- Do some research. To me, research isn't necessarily about learning everything about a company - there isn't enough time in the day to do that for the thousands of public companies. My advice to my daughter was to check a few key things about each stock you looked at. Is it generating cash flow? Is it burdened by too much debt? Is it in an industry worth being in?- Have some growth and income. The conventional wisdom for a young person is to ignore income and go for growth because your time frame is long enough to ride through the volatility. But I think (and told my daughter) that the virtue of having some income-producing stocks at all times gives you a steady supply of cash, so that if the market declines a little or a lot, you can buy more of what you own, or find something new and good that's temporarily 'on sale.' - Diversify across industries. This was actually easy for my daughter to understand as it is for most people who've ever heard about what not to do with eggs and baskets. - Diversify across geographies. For this, I tried to explain the concept of currencies and foreign exchange. I don't think I did a very good job! It was the only time I had to say, "trust me." - Be patient. I told my daughter that I wanted her to choose stocks that she would hold for a full year. Cramer is wrong, I explained: you don't have to "buy buy buy" or "sell sell sell" something every day. So this would be her version of a "Lazy Portfolio." - Watch your costs. I had to explain what commissions were and how they worked. And since she had only $180 to spend, I decided to "comp" her initial commissions. Even though I went into this thinking of it as a learning experience, that didn't mean she had to take a 13% loss just to get started. But the upside was it made clear to her how simple transaction costs can eat up your returns before you even start. To see the stock market again through my daughter's eyes was illuminating and humbling. So what did she buy? Not much, given her investible cash. But she did manage to acquire two or three shares each of three companies:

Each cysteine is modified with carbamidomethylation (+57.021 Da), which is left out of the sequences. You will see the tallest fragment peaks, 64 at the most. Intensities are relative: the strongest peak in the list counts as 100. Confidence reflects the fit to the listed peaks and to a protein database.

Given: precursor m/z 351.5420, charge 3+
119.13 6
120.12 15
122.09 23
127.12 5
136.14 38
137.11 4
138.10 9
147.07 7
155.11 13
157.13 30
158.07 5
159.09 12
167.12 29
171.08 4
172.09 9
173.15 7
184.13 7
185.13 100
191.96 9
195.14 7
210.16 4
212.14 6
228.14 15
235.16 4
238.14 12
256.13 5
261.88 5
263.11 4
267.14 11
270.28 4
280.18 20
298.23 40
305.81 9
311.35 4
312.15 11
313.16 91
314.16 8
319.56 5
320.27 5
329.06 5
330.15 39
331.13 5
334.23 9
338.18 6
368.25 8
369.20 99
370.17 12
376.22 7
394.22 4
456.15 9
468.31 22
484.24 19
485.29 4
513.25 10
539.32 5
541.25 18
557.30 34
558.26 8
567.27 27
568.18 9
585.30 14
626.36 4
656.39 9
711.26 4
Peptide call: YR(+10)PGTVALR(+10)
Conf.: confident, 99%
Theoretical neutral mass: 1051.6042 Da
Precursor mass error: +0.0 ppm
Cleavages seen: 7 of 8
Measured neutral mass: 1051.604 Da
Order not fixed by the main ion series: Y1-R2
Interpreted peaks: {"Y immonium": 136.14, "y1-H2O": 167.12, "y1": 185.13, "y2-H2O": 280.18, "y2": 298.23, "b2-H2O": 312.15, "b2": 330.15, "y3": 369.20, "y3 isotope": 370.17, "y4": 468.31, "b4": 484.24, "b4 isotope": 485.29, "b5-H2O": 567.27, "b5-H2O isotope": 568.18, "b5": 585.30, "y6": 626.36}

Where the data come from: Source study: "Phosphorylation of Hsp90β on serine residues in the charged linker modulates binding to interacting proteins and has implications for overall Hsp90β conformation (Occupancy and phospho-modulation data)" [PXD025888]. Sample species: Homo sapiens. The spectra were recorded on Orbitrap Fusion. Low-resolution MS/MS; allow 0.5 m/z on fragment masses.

July continued this year's pattern of choppy performance for the Crabtree Technology portfolio. The portfolio fell 3.7% in the month, relatively better than the 6.1% drop for our Russell 2000 (RUT) benchmark but worse than the 1.5% decline in the S&P 500 (SPX). Our internal benchmark, the Merrill Lynch Technology 100 (MLO), also fell 1.5% in July.The most widely held technology ETF, the Technology Select SPDR (XLK), rose 1.7% during the month. To learn more about investing with the portfolio managers on Covestor, contact our Client Advisers at firstname.lastname@example.org or 1.866.825.3005. Or you can try Covestor's services with a free trial account. DISCLAIMER: The investments discussed are held in client accounts as of July 31, 2013. These investments may or may not be currently held in client accounts. The reader should not assume that any investments identified were or will be profitable or that any investment recommendations or investment decisions we make in the future will be profitable. Investments in securities of small-cap and growth companies may be especially volatile. Past performance is no guarantee of future results.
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